Tantalum oxide, Ta2 O5, is seeing expanded use in the microelectronics industry as a promising dielectric for storage capacitors in scaled down memory cells and as a gate insulator of metal-oxide-semiconductor devices. The preferred precursor for chemical vapor deposition of Ta2 O5 is tantalum ethoxide [Ta(OCH2 CH3)5 ], a liquid with a vapor pressure of 0.1 torr at 150° C. The conversion of the liquid reagent to vapor was accomplished by a technique described in U.S. Pat. No. 5,204,314, "Method For Delivering an Involatile Reagent in Vapor Form to a CVD Reactor." Tantalum ethoxide was delivered to a vaporization zone using a dual piston metering pump at rates of 0.01 to 0.20 ml/min. The vaporization temperatures were varied from 165° C. to 185° C. and a carrier gas flow rate of 50 sccm was used. The pressures in the vaporization zone were 0.1 to 10 torr. Build-up of solid tantalum oxide or sub-oxides on the vaporization surface was observed after tens of minutes.
To address this problem, the oxide is cleaned off the vaporization surface by dissolution in aqueous hydrofluoric acid. The acid is introduced along the same pathway as the tantalum ethoxide via the three-way valve 13 as shown in FIG. 1. The solution containing the tantalum reagent decomposition products is gravity fed into the liquid collection reservoir. The surface of the vaporizer is dried under a stream of inert gas before further tantalum ethoxide is introduced onto it.
Titanium nitride, TiN, is a material of interest for diffusion barrier layers in silicon electronics. One precursor of interest for the MOCVD of TiN is tetrakis(diethylamido)titanium [Ti(N(CH2 CH3)2)4 ]. The conversion of the liquid reagent to vapor was accomplished by a technique described in U.S. Pat. No. 5,204,314, "Method For Delivering an Involatile Reagent in Vapor Form to a CVD Reactor." A dual piston metering pump was used for delivery of 54 ml (50.2 g) of the TiN reagent. The reagent was vaporized at temperatures between 150° to 165° C. and the vapor recondensed and collected. 51 ml (47.4 g) of reagent was collected, the remaining material having been decomposed in the vaporization zone by either thermal decomposition or by reaction with atmospheric contaminants in the vaporization zone. The titanium reagent is extremely air- and moisture-sensitive, decomposing in air to dimethylamine and solid titanium oxides and/or hydroxides over the space of a few minutes.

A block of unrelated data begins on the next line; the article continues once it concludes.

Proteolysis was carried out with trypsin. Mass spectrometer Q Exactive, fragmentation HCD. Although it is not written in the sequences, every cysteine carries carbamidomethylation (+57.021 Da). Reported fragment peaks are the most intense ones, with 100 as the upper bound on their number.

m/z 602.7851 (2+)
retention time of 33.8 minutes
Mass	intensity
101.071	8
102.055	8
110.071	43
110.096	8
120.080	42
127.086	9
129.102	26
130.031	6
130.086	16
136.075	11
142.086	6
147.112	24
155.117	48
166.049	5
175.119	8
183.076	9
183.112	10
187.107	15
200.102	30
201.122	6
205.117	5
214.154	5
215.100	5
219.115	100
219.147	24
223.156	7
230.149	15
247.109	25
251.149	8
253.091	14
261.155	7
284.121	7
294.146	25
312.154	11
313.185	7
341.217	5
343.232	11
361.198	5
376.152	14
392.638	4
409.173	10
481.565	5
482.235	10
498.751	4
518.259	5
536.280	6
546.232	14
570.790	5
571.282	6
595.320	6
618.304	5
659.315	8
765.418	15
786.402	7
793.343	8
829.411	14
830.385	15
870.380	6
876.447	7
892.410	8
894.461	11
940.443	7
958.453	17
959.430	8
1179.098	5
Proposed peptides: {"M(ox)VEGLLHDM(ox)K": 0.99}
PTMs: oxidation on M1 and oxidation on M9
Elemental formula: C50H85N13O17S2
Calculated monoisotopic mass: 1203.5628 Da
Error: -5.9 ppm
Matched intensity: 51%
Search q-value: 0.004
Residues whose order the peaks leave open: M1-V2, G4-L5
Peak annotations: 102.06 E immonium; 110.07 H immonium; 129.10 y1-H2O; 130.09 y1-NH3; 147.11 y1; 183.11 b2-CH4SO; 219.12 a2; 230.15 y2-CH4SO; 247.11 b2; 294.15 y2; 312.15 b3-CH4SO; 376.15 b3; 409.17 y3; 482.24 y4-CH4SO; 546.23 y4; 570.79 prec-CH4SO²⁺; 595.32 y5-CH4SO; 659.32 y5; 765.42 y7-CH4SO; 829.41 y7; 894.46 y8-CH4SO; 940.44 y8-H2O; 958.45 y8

To deal with the resulting build-up of titanium oxides on the vaporization structure, aqueous hydrofluoric acid is introduced into the vaporization zone and passed over the surface of the vaporization element. The solubility of the titanium decomposition products in the acid allows the surface to be cleaned and the solution of decomposition products to be collected as a liquid. The cleaned area is then heated to >100° C. under vacuum to remove any residual water. The titanium nitride source reagent may then be introduced into the cleaned vaporization zone and delivered as vapor to the CVD reactor chamber.
It will be recognized that the details of the the various parts of the system may vary widely. These constituent parts include: the cleaning liquid pump, the multiple position valve, the vaporizer configuration (including ports in it for introduction and removal of liquids and gases), the valves downstream of the vaporizer and the liquid and solid traps, which are shown as a single element in FIG. 1.
While the invention has been described herein with reference to specific aspects, features, and embodiments, it will be apparent that other variations, modifications, and embodiments are possible, and all such variations, modifications, and embodiments therefore are to be regarded as being within the spirit and scope of the invention.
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|U.S. Classification||118/726, 134/115.00R, 134/56.00R|
|International Classification||H01L39/24, C23C16/448, C23C16/40, C23C16/18|
|Cooperative Classification||C23C16/4481, C23C16/408, Y10S261/65, C23C16/40, Y10S261/88, C23C16/4483, C23C16/409, H01L39/2441, C23C16/45561, C23C16/18|
|European Classification||C23C16/448B4, C23C16/455J, H01L39/24J2F2, C23C16/40, C23C16/40N, C23C16/18, C23C16/40P, C23C16/448B|
|Jan 7, 1994||AS||Assignment|
Owner name: ADVANCED TECHNOLOGY MATERIALS, INC., CONNECTICUT
Free format text: ASSIGNMENT OF ASSIGNORS INTEREST;ASSIGNORS:GARDINER, ROBIN A.;BUSKIRK, PETER VAN;KIRLIN, PETER S.;REEL/FRAME:006848/0719
Effective date: 19940107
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|Feb 4, 2015||AS||Assignment|
Owner name: ENTEGRIS, INC., MASSACHUSETTS
Free format text: ASSIGNMENT OF ASSIGNORS INTEREST;ASSIGNOR:ADVANCED TECHNOLOGY MATERIALS, INC.;REEL/FRAME:034894/0025
Effective date: 20150204